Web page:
He asked, What is the greatest difference between Russia and Revolution? "Above all, Russia is a Christian state," he explained, and the Russian people are Christians capable of "self-sacrifice" and "self-denial." Egoism and individualism were not traits of their national character. Self-sacrifice was rooted in the moral nature of the Russian people. The Revolution, in contrast, was not about self-sacrifice. It was about self-assertion. It was about neutrality and atheism. It was against Christianity. Tyutchev was convinced that the Revolution was an enemy of Christianity, having the spirit of anti-Christ. In the Revolution, he repeated in this essay, the human "I" depends on itself and do not admit other law except its own will. The self-sufficient "I" replaces God. This was a form of unity, a monism, but of a special kind. It was not the unity and self-dependence of the two mutually supportive principles of authority in Russia: the Caesar and the Church. The rebellious egoism was not a new phenomenon, Tyutchev noted. Human egoism and greed were part of the sinful human nature. The new, he argued, was that with the Revolution, the "I" had found an expression in the "political and social right." The "I," the nihilistic individualism, tried to present itself as a right and to impose its individual right on the entire world. This "innovation," Tyutchev insisted, was brought out by the 1789 Revolution in France.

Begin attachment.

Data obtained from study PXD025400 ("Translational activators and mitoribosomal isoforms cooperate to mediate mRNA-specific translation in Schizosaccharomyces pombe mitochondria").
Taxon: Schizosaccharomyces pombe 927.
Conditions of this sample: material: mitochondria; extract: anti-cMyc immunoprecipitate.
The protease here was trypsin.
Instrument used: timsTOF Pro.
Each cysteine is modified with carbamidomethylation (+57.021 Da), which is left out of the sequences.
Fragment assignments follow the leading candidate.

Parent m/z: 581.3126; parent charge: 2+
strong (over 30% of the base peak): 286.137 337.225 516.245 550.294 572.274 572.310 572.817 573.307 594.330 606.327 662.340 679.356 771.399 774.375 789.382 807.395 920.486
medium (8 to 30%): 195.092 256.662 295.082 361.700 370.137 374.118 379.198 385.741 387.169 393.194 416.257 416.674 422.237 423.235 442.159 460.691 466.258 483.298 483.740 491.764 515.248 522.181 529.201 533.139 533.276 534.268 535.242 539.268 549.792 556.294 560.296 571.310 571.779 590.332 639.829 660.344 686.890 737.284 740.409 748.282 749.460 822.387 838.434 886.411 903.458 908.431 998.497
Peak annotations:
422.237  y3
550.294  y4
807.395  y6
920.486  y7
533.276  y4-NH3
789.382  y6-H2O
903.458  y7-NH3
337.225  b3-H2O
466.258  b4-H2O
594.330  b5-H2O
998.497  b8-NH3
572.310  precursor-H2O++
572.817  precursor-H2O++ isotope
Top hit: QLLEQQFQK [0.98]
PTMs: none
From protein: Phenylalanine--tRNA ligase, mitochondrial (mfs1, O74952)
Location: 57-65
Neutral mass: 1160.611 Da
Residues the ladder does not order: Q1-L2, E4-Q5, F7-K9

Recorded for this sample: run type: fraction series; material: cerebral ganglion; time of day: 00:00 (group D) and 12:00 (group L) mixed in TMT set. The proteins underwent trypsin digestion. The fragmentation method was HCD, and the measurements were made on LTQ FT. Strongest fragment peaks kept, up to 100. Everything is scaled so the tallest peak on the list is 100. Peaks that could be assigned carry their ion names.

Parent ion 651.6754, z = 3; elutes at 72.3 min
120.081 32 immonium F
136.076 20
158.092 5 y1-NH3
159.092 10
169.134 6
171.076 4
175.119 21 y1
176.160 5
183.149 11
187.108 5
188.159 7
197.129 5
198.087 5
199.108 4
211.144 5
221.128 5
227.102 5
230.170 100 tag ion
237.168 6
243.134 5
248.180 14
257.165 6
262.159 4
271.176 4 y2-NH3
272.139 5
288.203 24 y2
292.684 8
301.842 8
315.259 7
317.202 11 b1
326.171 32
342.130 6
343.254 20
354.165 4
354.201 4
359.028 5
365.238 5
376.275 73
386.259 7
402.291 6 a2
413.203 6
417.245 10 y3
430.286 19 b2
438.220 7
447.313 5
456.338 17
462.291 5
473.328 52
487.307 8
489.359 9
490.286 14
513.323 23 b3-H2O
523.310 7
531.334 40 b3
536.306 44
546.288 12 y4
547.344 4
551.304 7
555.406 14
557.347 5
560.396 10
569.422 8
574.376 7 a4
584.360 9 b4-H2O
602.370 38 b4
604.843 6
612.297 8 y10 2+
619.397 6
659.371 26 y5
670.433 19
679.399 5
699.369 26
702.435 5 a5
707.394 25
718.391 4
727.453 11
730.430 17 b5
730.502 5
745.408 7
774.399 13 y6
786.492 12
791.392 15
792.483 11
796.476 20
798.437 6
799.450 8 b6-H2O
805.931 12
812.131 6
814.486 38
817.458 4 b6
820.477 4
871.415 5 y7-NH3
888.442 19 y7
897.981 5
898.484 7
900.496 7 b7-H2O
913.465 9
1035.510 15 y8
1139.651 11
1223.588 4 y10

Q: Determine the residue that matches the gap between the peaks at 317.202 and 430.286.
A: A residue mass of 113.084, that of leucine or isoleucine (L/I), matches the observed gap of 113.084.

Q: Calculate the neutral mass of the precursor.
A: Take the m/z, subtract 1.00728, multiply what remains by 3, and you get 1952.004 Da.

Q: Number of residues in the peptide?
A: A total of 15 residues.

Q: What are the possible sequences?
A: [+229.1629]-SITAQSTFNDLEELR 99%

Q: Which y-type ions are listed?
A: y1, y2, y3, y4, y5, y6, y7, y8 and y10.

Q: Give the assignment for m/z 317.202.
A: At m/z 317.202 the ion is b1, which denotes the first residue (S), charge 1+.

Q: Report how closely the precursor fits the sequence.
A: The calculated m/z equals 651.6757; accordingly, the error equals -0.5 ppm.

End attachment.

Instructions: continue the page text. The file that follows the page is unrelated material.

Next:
Political revolutions and secularism were the empty shells of corrupted religious feeling. For Tyutchev, political secularism was ossification of the spirit and transformation of the social and political life into a dead, mechanical legalism. It parasitized on religious ideas, took over their "language," emptied this language of its original meaning, and filled the void with abstract ideas and norms that aimed to hide deeper motivations such as the will to power. So, the Revolution, according to Tyutchev, copied the Christian slogan of "brotherhood" and even tried to convince the world that the French republic was created in order to "realize the Evangelical law" on earth.23 But what was this "brotherhood" that was not animated by the Christian spirit of humility and self-denial? How brotherhood did arise from the spirit of "pride and exaltation"?